# Performs the lasso on the cross product matrices X'X and X'y

### Description

Perform L1-regularized regression of y onto X using only the cross-product matrices X'X and X'y. In the case of covariance-regularized regression, this is useful if you would like to try out something other than L1 or L2 regularization of the inverse covariance matrix.

Suppose you use your own method to regularize X'X. Then let Sigma denote your estimate of the population covariance matrix. Now say you want to minimize beta' Sigma beta - 2 beta' X'y + lambda ||beta||_1 in order to get the regression estimate beta, which maximizes the second scout criterion when an L_1 penalty is used. You can do this by calling crossProdLasso(Sigma, X'y,rho).

If you run crossProdLasso(X'X,X'y,rho) then it should give the same result as lars(X,y)

Notice that the xtx that you pass into this function must be POSITIVE SEMI DEFINITE (or positive definite) or the problem is not convex and the algorithm will not converge.

### Usage

1 | ```
crossProdLasso(xtx,xty,rho,thr=1e-4,maxit=100,beta.init=NULL)
``` |

### Arguments

`xtx` |
A pxp matrix, which should be an estimate of a covariance matrix. This matrix must be POSITIVE SEMI DEFINITE (or positive definite) or the problem is not convex and the algorithm will not converge. |

`xty` |
A px1 vector, which is generally obtained via X'y. |

`rho` |
Must be non-negative; the regularization parameter you are using. |

`thr` |
Convergence threshold. |

`maxit` |
How many iterations to perform? |

`beta.init` |
If you're running this over a range of rho values, then set beta.init equal to the solution you got for a previous rho value. It will speed things up. |

### Details

If your xtx is simply X'X for some X, and your xty is simple X'y with some y, then the results will be the same as running lars on data (X,y) for a single shrinkage parameter value.

Note that when you use the scout function with p2=1, the crossProdLasso function is called internally to give the regression coefficients, after the regularized inverse covariance matrix is estimated. It is provided here in case it is useful to the user in other settings.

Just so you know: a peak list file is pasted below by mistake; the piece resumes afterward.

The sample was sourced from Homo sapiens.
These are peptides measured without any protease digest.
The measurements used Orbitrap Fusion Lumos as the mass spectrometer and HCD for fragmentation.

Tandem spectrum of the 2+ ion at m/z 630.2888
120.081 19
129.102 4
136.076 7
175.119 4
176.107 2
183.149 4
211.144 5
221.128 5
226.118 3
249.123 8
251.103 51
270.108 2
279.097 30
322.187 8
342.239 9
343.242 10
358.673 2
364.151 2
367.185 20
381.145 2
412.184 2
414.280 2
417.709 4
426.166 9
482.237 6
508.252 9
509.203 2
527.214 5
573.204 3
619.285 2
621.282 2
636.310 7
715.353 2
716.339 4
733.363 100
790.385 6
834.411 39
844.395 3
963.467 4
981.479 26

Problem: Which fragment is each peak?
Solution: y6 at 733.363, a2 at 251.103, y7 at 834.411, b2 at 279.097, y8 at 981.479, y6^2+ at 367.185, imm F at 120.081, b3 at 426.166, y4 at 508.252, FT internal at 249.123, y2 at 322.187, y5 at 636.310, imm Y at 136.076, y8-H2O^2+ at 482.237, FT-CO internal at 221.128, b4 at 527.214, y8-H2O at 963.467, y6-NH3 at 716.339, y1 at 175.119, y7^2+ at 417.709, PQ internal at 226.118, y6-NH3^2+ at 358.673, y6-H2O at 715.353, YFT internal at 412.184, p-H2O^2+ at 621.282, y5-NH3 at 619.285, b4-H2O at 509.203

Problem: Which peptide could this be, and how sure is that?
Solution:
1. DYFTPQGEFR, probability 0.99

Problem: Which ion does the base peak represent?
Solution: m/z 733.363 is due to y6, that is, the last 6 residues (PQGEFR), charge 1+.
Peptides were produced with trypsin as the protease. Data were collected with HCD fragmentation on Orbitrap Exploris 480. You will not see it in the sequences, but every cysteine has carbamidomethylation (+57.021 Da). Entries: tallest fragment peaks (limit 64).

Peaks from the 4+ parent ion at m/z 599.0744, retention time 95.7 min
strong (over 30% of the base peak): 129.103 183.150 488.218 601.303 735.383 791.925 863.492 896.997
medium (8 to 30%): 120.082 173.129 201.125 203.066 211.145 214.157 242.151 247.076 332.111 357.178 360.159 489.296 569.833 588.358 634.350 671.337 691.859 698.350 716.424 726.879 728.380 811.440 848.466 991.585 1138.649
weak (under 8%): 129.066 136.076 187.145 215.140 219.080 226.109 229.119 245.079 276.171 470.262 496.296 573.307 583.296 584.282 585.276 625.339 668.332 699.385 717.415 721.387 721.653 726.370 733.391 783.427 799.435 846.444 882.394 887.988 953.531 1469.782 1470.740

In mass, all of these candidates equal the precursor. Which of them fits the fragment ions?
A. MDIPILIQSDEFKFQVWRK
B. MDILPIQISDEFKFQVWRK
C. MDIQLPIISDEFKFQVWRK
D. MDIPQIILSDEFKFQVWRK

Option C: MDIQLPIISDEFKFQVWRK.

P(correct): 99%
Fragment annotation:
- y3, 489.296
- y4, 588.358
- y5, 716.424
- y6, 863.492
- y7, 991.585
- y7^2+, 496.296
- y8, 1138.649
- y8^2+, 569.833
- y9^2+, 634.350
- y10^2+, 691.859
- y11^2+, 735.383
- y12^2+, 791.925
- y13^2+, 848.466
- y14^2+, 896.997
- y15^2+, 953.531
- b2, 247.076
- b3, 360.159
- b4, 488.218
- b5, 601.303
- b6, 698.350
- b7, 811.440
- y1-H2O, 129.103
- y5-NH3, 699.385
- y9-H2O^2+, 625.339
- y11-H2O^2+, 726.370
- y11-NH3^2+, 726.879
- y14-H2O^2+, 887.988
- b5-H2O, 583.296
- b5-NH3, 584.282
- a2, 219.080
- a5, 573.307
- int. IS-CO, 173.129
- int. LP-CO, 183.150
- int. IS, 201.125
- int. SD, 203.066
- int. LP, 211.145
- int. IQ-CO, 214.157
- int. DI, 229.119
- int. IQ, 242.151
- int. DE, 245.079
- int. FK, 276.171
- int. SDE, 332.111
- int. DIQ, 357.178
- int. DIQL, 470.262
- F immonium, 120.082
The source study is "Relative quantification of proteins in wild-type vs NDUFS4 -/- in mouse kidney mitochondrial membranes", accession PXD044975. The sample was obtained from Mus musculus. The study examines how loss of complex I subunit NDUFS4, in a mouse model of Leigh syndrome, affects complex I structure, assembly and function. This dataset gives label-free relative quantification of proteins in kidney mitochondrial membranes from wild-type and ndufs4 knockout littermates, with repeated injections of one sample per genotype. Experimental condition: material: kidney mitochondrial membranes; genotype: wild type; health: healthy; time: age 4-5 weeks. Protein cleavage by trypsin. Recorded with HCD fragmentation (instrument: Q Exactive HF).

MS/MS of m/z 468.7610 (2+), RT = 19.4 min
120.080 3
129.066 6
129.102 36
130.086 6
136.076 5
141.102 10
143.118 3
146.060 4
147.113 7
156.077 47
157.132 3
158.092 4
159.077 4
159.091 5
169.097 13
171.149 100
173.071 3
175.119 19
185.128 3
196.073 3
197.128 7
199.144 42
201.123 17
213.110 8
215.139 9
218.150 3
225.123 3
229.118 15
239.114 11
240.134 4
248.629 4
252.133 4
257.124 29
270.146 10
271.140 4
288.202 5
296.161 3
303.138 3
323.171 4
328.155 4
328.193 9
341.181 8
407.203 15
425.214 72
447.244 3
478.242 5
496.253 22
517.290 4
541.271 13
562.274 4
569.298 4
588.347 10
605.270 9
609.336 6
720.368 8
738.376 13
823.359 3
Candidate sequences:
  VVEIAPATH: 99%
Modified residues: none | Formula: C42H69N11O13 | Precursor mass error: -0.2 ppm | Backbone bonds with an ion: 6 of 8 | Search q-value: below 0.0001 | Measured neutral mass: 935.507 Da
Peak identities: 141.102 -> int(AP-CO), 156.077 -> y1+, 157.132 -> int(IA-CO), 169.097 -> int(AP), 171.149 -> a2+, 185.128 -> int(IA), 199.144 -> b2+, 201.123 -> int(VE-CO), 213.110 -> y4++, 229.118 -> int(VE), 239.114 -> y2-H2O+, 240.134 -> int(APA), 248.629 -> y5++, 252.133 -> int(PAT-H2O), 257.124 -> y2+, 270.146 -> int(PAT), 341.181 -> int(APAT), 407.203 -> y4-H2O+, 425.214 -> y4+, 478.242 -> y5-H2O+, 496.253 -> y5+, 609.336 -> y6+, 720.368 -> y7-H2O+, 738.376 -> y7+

### Value

`beta` |
A px1 vector with the regression coefficients. |

### Note

The FORTRAN code that this function links to was kindly written and provided by Jerry Friedman.

### Author(s)

FORTRAN code by Jerry Friedman. R interface by Daniela M. Witten and Robert Tibshirani

### References

Witten, DM and Tibshirani, R (2008) Covariance-regularized regression and classification for high-dimensional problems. Journal of the Royal Statistical Society, Series B 71(3): 615-636. <http://www-stat.stanford.edu/~dwitten>

### Examples

1 2 3 4 5 6 7 8 9 10 11 12 13 14 15 16 17 18 19 20 21 22 23 24 25 26 27 28 29 30 31 32 | ```
set.seed(1)
#data(diabetes)
#attach(diabetes)
x2 <- matrix(rnorm(10*20),ncol=20)
y <- rnorm(10)
# First, let's do scout(2,1) the usual way).
scout.out <- scout(x2,y,p1=2,p2=1)
print(scout.out)
# Now, suppose I want to do develop a covariance-regularized regression
# method as in Section 3.2 of Witten and Tibshirani (2008). It will work
# like this:
# 1. Develop some positive definite estimate of Sigma
# 2. Find \beta by minimize \beta^T \Sigma \beta - 2 \beta^T X^T y +
# \lamda ||\beta||_1
# 3. Re-scale \beta.
# Step 1:
regcovx <- cov(x2)*(abs(cov(x2))>.005) + diag(ncol(x2))*.01
# Step 2:
betahat <- crossProdLasso(regcovx, cov(x2,y), rho=.02)$beta
# Step 3:
betahat.sc <- betahat*lsfit(x2%*%betahat, y, intercept=FALSE)$coef
print(betahat.sc)
# Try a different value of rho:
betahat2 <- crossProdLasso(regcovx,cov(x2,y),rho=.04,beta.init=betahat)$beta
plot(betahat,betahat2, xlab="rho=.02",ylab="rho=.04")
#detach(diabetes)
``` |